Missouri River Flooding of 2011

Missouri River floodwaters threatened the Nebraska City Station, a coal-fired power plant located on the river, during the summer of 2011. But preventative measures allowed the plant to keep generating electricity without interrption during the sweltering summer.

For a while, the rumors were coming as fast as the water spilling out of Gavins Point dam:

  • The Fort Calhoun nuclear power plant was melting down
  • Coal-fired power plants were running out of coal, unable to be resupplied by railroads
  • The Gavins Point Dam was in danger of failing
  • College World Series games would be postponed due to flooding in downtown Omaha

In the end, none of these rumors, repeated widely by the news media, bloggers and local residents, were true. But what was true was that the Missouri River floods of 2011 severely tested Nebraska’s electric system, particularly the assets and employees of Omaha Public Power District (OPPD). Between June and August, 2011, the U.S. Army Corps of Engineers released as much as 1.2 million gallons of water each second from the Gavins Point Dam on the Missouri River.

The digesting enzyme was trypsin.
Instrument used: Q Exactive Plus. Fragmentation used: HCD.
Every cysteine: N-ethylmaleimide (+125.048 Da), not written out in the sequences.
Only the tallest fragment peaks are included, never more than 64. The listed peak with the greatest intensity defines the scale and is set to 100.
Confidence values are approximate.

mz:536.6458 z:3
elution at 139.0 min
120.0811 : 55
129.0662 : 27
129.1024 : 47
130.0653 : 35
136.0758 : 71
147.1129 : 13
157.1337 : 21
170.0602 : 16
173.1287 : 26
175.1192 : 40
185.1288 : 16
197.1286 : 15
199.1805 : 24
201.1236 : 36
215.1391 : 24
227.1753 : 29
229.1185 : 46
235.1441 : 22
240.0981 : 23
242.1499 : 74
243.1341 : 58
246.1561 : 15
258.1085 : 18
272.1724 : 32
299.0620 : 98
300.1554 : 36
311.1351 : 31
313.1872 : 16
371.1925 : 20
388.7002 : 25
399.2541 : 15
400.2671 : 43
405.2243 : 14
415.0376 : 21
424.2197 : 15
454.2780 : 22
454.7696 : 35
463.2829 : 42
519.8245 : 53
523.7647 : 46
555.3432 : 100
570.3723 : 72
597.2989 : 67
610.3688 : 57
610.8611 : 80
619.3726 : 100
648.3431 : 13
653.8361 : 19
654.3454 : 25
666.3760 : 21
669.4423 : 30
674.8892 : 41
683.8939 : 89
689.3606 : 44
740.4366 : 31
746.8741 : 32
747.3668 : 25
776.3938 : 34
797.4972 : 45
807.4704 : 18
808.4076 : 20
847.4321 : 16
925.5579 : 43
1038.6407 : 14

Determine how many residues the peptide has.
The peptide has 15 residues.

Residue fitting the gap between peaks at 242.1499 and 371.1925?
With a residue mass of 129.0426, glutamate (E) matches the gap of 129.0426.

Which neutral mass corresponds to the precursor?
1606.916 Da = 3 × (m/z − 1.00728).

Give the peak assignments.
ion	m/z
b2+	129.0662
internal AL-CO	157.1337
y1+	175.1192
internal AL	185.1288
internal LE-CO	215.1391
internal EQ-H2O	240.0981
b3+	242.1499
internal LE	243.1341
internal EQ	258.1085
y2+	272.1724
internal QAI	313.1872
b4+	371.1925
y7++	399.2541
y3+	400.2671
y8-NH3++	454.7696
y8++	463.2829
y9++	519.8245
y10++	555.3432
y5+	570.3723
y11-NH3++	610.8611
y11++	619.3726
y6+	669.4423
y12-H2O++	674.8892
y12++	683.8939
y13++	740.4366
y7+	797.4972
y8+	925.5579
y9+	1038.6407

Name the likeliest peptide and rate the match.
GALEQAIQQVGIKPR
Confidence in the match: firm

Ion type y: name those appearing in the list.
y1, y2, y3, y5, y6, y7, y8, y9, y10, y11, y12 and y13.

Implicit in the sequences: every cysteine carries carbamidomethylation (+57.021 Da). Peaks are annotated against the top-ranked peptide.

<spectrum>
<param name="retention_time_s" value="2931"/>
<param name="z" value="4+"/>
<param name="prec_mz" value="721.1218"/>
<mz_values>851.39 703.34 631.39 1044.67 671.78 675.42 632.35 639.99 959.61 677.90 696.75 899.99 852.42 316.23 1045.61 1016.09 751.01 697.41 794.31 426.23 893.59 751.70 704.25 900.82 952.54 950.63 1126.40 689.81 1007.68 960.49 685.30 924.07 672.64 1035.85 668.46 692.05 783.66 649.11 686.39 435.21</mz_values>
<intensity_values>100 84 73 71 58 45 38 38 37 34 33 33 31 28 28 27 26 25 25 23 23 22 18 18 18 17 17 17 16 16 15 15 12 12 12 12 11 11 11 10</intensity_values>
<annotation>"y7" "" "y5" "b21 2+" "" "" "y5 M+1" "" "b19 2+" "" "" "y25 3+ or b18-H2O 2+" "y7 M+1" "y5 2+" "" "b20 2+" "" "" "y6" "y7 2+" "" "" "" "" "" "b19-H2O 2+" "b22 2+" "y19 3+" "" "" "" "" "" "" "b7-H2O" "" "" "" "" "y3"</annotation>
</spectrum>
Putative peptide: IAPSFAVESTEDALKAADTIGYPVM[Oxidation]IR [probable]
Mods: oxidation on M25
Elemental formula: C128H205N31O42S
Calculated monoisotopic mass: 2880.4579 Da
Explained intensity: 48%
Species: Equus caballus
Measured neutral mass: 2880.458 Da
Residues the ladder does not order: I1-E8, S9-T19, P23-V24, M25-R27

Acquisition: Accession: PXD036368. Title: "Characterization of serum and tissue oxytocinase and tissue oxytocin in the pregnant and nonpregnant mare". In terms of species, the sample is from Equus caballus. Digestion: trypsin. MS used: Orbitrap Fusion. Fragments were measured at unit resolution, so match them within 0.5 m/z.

There was nowhere for all that extra water to go but over the river banks and onto property owners’ land. That flooding threatened three large OPPD power stations located alongside the river, as well as numerous substations and transmission and distribution lines located near the river.

During the summer of 2011, a series of aqua dams protected the Fort Calhoun nuclear power project from being flooded by the rising Missouri River. The power plant was not operating at the time of the flooding, and there was no threat of release of radioactive materials.

All told, the U.S. Army Corps of Engineers released trillions of gallons of water—an unprecedented amount—from the Gavins Point Dam during the summer of 2011. Heavy spring rains and the melting of an above-average snowpack put millions of acre-feet of water into an already-swollen Missouri River. The dams along the Missouri could not store all the extra water, leading to the worst flooding of the Missouri in more than a century, according to the Army Corps of Engineers.

The flooding threatened over $3 billion of OPPD assets, including the Fort Calhoun Station, the Nebraska City Station and the North Omaha Station, along with nearby office buildings, information technology (IT) equipment and transmission and distribution lines. Hundreds of OPPD employees raced against time and the Missouri River to protect these assets and ensure that customers continued to receive electricity during a sweltering Nebraska summer.

“The Flood of 2011 will go down in our history books as one of the worst we’ve ever had,” said Gary Gates, OPPD’s president and chief executive officer. “The floodwaters could have caused serious damage to our equipment and could have destroyed millions of dollars in assets — but they didn’t. Thanks to the hard work of so many, we successfully battled the Missouri River Flood of 2011.”

This inflatable aqua berm surronded and protected the Fort Calhoun Station from the Missouri River floods of 2011.